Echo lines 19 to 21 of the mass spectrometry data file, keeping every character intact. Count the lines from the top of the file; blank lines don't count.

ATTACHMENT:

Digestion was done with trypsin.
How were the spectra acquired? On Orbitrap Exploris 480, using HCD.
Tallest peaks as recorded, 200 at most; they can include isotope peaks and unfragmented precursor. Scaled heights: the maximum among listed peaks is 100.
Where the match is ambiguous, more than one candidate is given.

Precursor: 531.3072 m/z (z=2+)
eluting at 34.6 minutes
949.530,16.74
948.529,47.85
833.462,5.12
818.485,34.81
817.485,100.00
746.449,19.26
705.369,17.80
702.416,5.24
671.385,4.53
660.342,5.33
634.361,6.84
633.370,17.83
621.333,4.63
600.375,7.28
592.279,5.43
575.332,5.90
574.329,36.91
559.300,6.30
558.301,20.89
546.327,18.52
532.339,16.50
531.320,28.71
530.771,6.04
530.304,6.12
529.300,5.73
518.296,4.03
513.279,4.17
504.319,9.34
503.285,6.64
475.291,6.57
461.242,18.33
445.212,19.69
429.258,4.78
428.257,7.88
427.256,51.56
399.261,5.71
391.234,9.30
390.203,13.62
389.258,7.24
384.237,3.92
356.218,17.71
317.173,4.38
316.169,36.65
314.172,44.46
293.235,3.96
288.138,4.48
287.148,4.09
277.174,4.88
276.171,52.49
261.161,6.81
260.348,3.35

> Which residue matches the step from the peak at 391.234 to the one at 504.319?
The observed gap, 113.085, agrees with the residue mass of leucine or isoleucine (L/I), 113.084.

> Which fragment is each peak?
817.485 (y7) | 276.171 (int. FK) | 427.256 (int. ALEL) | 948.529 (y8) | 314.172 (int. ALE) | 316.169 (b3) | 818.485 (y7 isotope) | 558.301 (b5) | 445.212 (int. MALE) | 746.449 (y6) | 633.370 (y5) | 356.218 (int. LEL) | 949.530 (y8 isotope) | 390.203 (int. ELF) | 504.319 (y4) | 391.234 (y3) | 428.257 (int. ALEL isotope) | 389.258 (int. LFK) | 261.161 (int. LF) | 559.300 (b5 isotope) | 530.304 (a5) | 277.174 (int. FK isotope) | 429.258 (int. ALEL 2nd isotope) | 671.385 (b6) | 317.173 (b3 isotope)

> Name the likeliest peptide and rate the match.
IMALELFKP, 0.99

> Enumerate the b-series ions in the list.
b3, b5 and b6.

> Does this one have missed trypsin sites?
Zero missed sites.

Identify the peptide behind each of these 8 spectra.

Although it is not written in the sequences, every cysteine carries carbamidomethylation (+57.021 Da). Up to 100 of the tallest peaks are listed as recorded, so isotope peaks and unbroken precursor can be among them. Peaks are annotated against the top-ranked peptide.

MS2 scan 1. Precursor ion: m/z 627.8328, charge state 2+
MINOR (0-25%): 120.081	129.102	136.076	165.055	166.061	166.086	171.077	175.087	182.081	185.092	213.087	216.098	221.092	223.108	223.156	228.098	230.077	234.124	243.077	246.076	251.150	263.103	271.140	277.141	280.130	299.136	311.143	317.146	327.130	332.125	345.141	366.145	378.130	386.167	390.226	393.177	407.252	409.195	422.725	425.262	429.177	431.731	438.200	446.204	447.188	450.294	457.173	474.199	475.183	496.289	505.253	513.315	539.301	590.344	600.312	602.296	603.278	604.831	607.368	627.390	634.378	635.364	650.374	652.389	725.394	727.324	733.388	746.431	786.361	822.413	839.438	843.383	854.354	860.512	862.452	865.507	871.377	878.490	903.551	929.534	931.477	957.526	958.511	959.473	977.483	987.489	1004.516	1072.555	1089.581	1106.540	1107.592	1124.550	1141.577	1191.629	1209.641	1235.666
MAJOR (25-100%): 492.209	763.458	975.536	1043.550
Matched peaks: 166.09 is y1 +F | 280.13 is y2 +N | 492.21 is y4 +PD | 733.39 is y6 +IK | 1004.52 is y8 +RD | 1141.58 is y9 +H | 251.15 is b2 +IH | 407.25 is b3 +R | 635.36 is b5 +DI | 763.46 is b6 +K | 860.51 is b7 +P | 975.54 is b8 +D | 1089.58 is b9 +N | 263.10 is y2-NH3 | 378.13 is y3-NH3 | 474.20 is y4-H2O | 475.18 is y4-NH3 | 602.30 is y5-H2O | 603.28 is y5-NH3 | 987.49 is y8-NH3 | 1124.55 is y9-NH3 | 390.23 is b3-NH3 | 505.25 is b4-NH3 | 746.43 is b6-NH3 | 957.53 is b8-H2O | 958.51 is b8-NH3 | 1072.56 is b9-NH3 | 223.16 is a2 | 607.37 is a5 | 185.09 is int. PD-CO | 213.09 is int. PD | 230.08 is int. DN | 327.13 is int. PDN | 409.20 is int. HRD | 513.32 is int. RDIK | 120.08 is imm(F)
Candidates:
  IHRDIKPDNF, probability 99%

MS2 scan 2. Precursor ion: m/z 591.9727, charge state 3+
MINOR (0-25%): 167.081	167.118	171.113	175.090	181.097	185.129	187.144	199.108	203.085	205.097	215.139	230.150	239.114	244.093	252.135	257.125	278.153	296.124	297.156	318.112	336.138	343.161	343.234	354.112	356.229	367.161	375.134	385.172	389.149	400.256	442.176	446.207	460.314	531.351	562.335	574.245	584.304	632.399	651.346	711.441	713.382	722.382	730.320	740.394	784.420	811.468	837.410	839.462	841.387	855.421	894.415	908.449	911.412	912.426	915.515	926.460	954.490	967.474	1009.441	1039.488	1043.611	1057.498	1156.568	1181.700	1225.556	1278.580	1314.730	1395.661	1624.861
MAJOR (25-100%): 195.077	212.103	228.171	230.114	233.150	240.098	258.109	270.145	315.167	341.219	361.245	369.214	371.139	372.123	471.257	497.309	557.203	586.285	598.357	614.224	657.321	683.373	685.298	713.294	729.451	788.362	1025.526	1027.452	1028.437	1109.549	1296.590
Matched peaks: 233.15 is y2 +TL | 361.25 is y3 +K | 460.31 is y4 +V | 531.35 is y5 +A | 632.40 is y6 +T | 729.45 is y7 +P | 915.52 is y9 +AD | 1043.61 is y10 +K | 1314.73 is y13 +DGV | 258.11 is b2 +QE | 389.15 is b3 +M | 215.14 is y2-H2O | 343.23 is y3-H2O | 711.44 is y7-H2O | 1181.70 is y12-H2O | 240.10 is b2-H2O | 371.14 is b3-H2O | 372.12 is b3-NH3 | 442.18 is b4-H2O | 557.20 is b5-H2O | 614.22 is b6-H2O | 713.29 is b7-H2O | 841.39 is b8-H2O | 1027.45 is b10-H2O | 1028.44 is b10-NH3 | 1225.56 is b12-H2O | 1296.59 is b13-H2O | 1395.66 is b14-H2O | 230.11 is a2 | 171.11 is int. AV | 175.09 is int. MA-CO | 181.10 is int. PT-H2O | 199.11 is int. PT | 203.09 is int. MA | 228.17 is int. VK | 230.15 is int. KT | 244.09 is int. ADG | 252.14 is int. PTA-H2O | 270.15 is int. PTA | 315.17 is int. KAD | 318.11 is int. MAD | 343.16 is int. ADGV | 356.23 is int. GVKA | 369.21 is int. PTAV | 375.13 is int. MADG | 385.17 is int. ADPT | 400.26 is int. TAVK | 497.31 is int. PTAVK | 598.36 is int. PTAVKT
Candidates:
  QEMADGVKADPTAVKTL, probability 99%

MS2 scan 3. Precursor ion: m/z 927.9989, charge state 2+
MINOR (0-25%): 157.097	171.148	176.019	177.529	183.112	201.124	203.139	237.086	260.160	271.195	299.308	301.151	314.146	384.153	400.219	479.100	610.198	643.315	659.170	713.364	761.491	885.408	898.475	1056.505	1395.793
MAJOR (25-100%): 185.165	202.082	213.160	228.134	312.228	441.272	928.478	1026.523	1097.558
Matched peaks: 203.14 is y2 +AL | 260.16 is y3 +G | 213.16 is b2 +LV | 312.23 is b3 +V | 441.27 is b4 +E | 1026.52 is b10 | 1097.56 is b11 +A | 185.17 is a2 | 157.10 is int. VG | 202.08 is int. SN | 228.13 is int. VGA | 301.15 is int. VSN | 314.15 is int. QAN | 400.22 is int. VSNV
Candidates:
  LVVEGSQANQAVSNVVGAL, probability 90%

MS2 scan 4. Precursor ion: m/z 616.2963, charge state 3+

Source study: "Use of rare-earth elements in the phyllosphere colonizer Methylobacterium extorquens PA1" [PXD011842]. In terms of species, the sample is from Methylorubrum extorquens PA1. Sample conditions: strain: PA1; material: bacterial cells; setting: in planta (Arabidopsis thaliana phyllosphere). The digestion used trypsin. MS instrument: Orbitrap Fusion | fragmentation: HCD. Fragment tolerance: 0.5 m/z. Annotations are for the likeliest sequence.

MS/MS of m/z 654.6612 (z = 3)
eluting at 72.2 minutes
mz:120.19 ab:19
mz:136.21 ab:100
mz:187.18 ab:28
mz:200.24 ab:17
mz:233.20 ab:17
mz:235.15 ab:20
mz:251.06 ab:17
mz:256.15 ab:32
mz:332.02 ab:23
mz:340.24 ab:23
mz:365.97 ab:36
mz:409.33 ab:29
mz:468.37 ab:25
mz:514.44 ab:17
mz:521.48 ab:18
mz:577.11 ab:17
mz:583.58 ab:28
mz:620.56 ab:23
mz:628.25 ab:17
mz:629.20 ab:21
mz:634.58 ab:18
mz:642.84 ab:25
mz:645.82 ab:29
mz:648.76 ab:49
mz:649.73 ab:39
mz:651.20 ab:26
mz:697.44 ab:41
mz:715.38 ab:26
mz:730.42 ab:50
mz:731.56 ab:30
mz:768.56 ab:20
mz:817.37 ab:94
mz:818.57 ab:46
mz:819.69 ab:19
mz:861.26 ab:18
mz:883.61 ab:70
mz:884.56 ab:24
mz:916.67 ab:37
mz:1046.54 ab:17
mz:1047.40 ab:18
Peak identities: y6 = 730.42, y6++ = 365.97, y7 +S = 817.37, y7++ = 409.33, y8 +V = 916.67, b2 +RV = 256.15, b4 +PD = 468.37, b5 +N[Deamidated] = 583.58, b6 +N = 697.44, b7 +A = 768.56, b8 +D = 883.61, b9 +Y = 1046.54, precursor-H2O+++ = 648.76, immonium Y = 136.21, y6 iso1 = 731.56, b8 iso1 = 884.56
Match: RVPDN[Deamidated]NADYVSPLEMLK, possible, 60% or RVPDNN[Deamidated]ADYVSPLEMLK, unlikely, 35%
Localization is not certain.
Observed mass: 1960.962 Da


621.333,4.63
600.375,7.28
592.279,5.43